As a breast cancer survivor (three times) this month holds a special place for me. Almost everyone knows someone who has, or has had, breast cancer, or maybe it’s you and you’re a survivor. Do you “Run for the Cure?” Do you donate to Breast Cancer this month? No, I’m not hustling for donations, but through more research, more and more people survive. I’ve known several people who have been diagnosed with breast cancer. Many years ago, they didn’t survive Now diagnosis, treatment, and prognosis have improved thanks to research.
Two of my three diagnosis were discovered by a mammogram. (The other one was a feeling I had and told my family doctor, and he ordered a mammogram, so I guess all three were). I know there are pros and cons about mammograms. Pros- They do save lives. They are estimated to reduce cancer deaths by 15%. Cons – Some people will undergo treatment for no reason, because the identified cancer would never have grown. Women may experience psychological distress, anxiety and uncertainty for years because of an inaccurate result. This comes from a report at http s://medshadow.org/medshadow.blog/mammogram-pros-cons/ And some cancers are too aggressive and virulent to control, no matter how early they are picked-up.
Obviously, I recommend mammograms, at least women should be doing a monthly self breast check for any lumps or changes. Always remember to check the lymph nodes in the armpit. If you do have a mammogram and it shows abnormalities, they may do an ultrasound. Doctors may also use the ultrasound to do a fine wire biopsy of the area and send it to the lab for testing.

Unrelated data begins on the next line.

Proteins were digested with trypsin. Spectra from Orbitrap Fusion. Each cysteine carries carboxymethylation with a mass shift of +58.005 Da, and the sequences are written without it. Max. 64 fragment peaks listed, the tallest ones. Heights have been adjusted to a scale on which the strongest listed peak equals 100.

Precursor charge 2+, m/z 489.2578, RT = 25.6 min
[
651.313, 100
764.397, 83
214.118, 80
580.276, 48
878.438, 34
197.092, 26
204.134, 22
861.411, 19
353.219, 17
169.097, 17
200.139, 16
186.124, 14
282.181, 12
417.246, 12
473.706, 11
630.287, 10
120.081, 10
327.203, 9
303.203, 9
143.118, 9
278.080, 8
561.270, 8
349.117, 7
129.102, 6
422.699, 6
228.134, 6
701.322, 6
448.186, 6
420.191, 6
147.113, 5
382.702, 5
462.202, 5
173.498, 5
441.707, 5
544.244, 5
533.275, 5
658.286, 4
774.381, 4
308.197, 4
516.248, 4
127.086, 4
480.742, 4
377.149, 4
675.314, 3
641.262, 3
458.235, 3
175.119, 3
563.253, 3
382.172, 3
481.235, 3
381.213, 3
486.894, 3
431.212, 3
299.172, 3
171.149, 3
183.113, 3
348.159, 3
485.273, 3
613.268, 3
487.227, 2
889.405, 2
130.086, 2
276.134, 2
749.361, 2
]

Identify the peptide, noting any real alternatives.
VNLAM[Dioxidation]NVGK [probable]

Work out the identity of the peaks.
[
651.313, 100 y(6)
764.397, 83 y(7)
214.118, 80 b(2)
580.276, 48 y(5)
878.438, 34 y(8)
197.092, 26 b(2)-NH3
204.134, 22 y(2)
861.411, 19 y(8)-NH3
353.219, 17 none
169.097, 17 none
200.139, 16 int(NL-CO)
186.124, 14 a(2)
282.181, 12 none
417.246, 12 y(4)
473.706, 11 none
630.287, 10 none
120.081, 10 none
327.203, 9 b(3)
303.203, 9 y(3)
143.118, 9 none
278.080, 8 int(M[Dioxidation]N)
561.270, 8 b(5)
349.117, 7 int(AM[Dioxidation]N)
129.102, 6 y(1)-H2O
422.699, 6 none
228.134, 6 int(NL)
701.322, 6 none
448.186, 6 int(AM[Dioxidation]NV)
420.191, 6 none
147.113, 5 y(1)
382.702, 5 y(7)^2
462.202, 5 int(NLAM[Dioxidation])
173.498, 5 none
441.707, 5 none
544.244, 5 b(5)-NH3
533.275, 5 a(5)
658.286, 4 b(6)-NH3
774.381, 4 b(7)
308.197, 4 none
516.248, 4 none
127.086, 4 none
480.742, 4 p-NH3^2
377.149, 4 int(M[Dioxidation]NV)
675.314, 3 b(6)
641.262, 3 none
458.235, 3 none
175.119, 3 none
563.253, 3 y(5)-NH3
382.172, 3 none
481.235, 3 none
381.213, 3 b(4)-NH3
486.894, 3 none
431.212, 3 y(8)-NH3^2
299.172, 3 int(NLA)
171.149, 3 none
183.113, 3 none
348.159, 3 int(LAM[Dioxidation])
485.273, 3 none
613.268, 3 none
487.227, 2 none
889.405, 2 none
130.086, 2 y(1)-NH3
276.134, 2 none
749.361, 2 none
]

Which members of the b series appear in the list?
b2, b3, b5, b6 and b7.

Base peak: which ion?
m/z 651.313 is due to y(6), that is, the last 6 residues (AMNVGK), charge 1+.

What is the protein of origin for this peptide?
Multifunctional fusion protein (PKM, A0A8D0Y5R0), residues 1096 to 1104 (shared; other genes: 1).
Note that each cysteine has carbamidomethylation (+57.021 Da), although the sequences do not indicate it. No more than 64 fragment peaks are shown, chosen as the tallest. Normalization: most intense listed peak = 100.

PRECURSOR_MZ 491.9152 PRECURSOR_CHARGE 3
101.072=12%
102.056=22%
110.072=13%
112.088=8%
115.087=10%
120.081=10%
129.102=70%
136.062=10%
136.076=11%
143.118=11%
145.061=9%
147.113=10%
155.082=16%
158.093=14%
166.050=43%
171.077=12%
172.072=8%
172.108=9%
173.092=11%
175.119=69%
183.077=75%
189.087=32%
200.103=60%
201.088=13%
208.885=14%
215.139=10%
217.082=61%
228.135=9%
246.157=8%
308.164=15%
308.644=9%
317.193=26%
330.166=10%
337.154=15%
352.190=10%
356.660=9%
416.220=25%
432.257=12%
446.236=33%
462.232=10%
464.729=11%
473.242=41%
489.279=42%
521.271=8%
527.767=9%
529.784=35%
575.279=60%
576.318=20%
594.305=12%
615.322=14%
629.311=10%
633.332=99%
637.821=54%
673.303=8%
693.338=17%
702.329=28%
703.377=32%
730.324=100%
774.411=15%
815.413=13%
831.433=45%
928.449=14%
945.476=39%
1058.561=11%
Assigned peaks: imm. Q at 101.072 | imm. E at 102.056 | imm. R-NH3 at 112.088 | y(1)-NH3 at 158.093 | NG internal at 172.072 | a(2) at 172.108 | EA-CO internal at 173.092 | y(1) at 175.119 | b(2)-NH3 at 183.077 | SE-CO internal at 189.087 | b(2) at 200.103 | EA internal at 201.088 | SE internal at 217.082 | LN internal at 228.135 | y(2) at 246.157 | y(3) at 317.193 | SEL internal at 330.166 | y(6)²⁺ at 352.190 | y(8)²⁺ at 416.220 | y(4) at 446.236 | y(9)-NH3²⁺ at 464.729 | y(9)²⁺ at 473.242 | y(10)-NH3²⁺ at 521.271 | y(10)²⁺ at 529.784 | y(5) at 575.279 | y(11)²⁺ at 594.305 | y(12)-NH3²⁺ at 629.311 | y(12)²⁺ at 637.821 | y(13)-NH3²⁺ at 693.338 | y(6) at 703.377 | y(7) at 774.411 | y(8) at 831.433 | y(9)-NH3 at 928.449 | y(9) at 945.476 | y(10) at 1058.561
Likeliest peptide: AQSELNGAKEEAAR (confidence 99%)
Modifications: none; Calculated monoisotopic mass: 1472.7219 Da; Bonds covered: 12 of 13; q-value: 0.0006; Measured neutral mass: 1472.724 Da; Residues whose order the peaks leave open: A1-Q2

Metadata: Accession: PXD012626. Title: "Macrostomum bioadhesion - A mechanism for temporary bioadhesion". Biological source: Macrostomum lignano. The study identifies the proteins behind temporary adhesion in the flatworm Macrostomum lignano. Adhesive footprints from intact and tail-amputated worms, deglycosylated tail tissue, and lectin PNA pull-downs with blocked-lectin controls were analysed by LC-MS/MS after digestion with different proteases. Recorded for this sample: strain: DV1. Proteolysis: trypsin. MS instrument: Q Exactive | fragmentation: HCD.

There are several other types of biopsies that may be done. If the results show cancer cells, treatment is usually surgery. It may be a lumpectomy or a mastectomy. And may also include radiation, chemotherapy, or hormone therapy.
I found my recent experience rather amusing. (After two previous experiences you don’t get as concerned) I had my routine mammogram. Something showed up. I had an ultrasound. Not sure what it was so a fine needle biopsy was booked. I had the biopsy and the doctor at the time said it didn’t really look like cancer. It was very small. But if it was cancer, he said they had probably removed it all int the tissue sample. The lab said it was cancer and they booked a lumpectomy. The doctor did the lumpectomy and sent it off to the lab. It came back no sign of cancer. My doctor is most upset. Had she missed the spot? Was it somewhere else? I explained that they had probably got it with the biopsy. I don’t think she thought that was possible. People are still unsure and confused about this. I gather this is not common. 😊
If you have a comment or story to share, I’d love to hear it.